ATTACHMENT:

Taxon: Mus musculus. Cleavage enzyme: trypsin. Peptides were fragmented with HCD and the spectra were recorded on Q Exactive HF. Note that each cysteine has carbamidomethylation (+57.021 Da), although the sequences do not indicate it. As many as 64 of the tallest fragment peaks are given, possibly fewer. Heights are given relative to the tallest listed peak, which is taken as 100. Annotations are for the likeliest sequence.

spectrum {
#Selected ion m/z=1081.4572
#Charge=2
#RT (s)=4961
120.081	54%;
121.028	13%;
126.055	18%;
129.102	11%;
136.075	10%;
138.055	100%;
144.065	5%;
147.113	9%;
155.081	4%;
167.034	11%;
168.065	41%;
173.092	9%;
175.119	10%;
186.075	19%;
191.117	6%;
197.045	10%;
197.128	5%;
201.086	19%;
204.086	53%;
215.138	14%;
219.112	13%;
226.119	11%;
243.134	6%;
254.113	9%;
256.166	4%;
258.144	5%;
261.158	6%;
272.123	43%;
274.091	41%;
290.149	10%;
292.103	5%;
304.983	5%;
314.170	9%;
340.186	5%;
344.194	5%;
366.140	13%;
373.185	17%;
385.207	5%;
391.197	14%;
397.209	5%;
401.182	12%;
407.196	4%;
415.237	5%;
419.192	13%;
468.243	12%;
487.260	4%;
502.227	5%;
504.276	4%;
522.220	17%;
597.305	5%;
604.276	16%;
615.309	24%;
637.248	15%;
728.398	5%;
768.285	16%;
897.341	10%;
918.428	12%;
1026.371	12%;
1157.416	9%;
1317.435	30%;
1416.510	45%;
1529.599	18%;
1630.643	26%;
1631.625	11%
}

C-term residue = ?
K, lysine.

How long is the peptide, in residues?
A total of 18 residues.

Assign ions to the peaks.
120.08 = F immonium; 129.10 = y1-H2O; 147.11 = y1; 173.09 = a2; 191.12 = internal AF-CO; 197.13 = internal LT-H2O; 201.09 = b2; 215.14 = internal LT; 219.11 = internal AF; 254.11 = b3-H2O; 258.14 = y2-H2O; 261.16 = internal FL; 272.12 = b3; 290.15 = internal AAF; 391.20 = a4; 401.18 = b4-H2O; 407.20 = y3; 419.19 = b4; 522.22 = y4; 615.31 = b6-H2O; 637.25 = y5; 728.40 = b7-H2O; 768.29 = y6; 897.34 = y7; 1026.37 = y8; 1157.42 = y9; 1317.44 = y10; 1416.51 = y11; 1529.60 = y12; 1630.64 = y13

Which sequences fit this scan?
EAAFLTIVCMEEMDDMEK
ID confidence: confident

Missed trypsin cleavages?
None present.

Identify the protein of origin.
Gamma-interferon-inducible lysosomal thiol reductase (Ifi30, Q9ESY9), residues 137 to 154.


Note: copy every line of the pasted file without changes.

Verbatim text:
Taxon: Mus musculus. Cleavage enzyme: trypsin. Peptides were fragmented with HCD and the spectra were recorded on Q Exactive HF. Note that each cysteine has carbamidomethylation (+57.021 Da), although the sequences do not indicate it. As many as 64 of the tallest fragment peaks are given, possibly fewer. Heights are given relative to the tallest listed peak, which is taken as 100. Annotations are for the likeliest sequence.

spectrum {
#Selected ion m/z=1081.4572
#Charge=2
#RT (s)=4961
120.081	54%;
121.028	13%;
126.055	18%;
129.102	11%;
136.075	10%;
138.055	100%;
144.065	5%;
147.113	9%;
155.081	4%;
167.034	11%;
168.065	41%;
173.092	9%;
175.119	10%;
186.075	19%;
191.117	6%;
197.045	10%;
197.128	5%;
201.086	19%;
204.086	53%;
215.138	14%;
219.112	13%;
226.119	11%;
243.134	6%;
254.113	9%;
256.166	4%;
258.144	5%;
261.158	6%;
272.123	43%;
274.091	41%;
290.149	10%;
292.103	5%;
304.983	5%;
314.170	9%;
340.186	5%;
344.194	5%;
366.140	13%;
373.185	17%;
385.207	5%;
391.197	14%;
397.209	5%;
401.182	12%;
407.196	4%;
415.237	5%;
419.192	13%;
468.243	12%;
487.260	4%;
502.227	5%;
504.276	4%;
522.220	17%;
597.305	5%;
604.276	16%;
615.309	24%;
637.248	15%;
728.398	5%;
768.285	16%;
897.341	10%;
918.428	12%;
1026.371	12%;
1157.416	9%;
1317.435	30%;
1416.510	45%;
1529.599	18%;
1630.643	26%;
1631.625	11%
}

C-term residue = ?
K, lysine.

How long is the peptide, in residues?
A total of 18 residues.

Assign ions to the peaks.
120.08 = F immonium; 129.10 = y1-H2O; 147.11 = y1; 173.09 = a2; 191.12 = internal AF-CO; 197.13 = internal LT-H2O; 201.09 = b2; 215.14 = internal LT; 219.11 = internal AF; 254.11 = b3-H2O; 258.14 = y2-H2O; 261.16 = internal FL; 272.12 = b3; 290.15 = internal AAF; 391.20 = a4; 401.18 = b4-H2O; 407.20 = y3; 419.19 = b4; 522.22 = y4; 615.31 = b6-H2O; 637.25 = y5; 728.40 = b7-H2O; 768.29 = y6; 897.34 = y7; 1026.37 = y8; 1157.42 = y9; 1317.44 = y10; 1416.51 = y11; 1529.60 = y12; 1630.64 = y13

Which sequences fit this scan?
EAAFLTIVCMEEMDDMEK
ID confidence: confident

Missed trypsin cleavages?
None present.

Identify the protein of origin.
Gamma-interferon-inducible lysosomal thiol reductase (Ifi30, Q9ESY9), residues 137 to 154.